Research Seminar Archive
Dr Mathew Hughes (Nottingham University Business School): How Does Strategic Entrepreneurship Affect Product Innovation in Young and New Venture Firms? A Model and Test
Abstract: Few can argue against innovation as a fundamental business strategy that firms should adopt to successfully compete and perform in today's complex business environment.
Yet the pursuit of innovation calls for multiple factors to be accounted for, in particular the type of innovation, the sourcing of resources and their allocation, and the entrepreneurship of the firm. We contend that these factors introduce complex, competing, and sometimes contradictory forces that warrant greater attention.
Recent developments in entrepreneurship and strategic management research can shed light on this problem. Drawing on the notion of strategic entrepreneurship, creating innovation is seen as a product of two diametrically-opposed activities: opportunity-seeking behaviour and advantage-seeking behaviour.
Opportunity-seeking behaviour is a function of the entrepreneurial orientation of the firm. Advantage-seeking behaviour captures the efforts of firms to generate and establish advantages by reformulating its resource and knowledge base. We see this as a function of a firm managing relational resources strategically and its relational embeddedness in a network of ties.
While the logic underpinning this is deceptively simple, its implementation is deceptively difficult owing to the complexity of managing entrepreneurial and strategic actions at the same time within one firm and mitigating any dangers of bimodal effects on innovation. We study a sample of 1000 young and new venture technology-based firms to examine how strategic entrepreneurship might affect explorative and exploitative innovation activities.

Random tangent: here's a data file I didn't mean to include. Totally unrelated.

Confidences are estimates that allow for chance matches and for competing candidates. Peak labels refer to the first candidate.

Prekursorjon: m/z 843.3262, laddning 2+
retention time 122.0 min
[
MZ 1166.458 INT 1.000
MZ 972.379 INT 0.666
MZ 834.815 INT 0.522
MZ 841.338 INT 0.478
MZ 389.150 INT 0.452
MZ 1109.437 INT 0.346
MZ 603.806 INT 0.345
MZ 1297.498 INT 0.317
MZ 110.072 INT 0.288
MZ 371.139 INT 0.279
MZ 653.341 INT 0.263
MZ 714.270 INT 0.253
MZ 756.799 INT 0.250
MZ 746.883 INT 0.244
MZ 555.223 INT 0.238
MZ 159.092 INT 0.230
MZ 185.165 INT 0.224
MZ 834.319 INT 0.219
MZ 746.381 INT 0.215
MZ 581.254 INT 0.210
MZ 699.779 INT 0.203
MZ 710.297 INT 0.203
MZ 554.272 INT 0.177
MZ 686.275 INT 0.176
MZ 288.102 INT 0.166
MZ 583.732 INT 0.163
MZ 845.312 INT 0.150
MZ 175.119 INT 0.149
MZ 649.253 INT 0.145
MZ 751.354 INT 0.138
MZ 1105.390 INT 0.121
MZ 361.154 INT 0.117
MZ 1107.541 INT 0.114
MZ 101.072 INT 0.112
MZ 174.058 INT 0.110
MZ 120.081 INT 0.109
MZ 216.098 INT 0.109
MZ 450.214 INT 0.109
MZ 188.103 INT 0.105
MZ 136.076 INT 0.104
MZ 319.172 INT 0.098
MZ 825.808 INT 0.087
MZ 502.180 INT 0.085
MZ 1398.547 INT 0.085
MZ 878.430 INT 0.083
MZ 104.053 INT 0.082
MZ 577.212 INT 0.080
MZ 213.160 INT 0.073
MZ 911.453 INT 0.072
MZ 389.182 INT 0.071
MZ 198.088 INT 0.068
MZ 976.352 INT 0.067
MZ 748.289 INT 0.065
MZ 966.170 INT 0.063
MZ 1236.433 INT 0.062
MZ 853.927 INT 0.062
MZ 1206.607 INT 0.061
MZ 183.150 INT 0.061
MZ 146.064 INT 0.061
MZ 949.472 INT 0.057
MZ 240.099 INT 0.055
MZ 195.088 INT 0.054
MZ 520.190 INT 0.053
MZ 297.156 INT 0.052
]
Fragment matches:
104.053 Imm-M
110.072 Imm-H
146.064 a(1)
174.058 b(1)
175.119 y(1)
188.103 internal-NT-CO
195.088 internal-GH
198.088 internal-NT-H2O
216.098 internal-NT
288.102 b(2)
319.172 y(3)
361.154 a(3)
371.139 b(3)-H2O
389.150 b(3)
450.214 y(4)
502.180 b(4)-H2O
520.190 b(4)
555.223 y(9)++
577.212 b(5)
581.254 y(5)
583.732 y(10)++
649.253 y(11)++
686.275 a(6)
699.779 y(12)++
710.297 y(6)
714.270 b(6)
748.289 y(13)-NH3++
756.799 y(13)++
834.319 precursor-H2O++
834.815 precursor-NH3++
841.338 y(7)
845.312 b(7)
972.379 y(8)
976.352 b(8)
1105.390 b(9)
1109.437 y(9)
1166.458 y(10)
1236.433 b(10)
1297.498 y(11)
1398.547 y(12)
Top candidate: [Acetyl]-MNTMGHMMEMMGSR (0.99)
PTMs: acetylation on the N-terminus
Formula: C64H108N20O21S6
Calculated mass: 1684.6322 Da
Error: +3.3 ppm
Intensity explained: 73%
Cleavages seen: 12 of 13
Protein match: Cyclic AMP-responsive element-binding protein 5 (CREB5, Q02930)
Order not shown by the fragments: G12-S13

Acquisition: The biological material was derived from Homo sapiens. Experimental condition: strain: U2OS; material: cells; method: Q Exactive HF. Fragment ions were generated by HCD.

Our empirical analysis reveals complex interrelationships among the strategic entrepreneurship endeavours of the firm and its innovation outcomes. While entrepreneurial orientation positively affects both explorative and exploitative innovation, we find that managing relational resources positively affects explorative innovation but relational embeddedness has a negative effect. But the results for exploitative innovation show the direct opposite of these two results. We also find that the degree of internal cooperation changes the effect of entrepreneurial orientation on both forms of innovation, positively moderating the effect of entrepreneurial orientation on exploitative innovation but operating as a pure moderator to negatively alter the relationship between entrepreneurial orientation and explorative innovation.
Our contributions to theory and practice are four-fold:
- we are the first to test the principles of strategic entrepreneurship as it applies to innovation management;
- we are the first to examine the dyad between strategic entrepreneurship and innovation management and integrate both into a cohesive model of innovation;
- we are the first to do so using a non-competing model; and
- our study provides an important new theoretical base on which to build further scholarly research and managerial insights into innovation management.
Mathew Hughes is an Associate Professor in Entrepreneurship and Innovation at Nottingham University Business School. Mat is also Director of the MSc Entrepreneurship programme and Deputy Director if the Doctoral Programme at NUBS. His work focuses largely on entrepreneurial orientation, social capital and organisational learning, innovation ambidexterity, and the short and long term performance of managers. He has published in such journals as British Journal of Management, Journal of International Marketing, Journal of Business Research, and Journal of Small Business Management. Mat is also a member of the Editorial Board of Journal of Management Studies.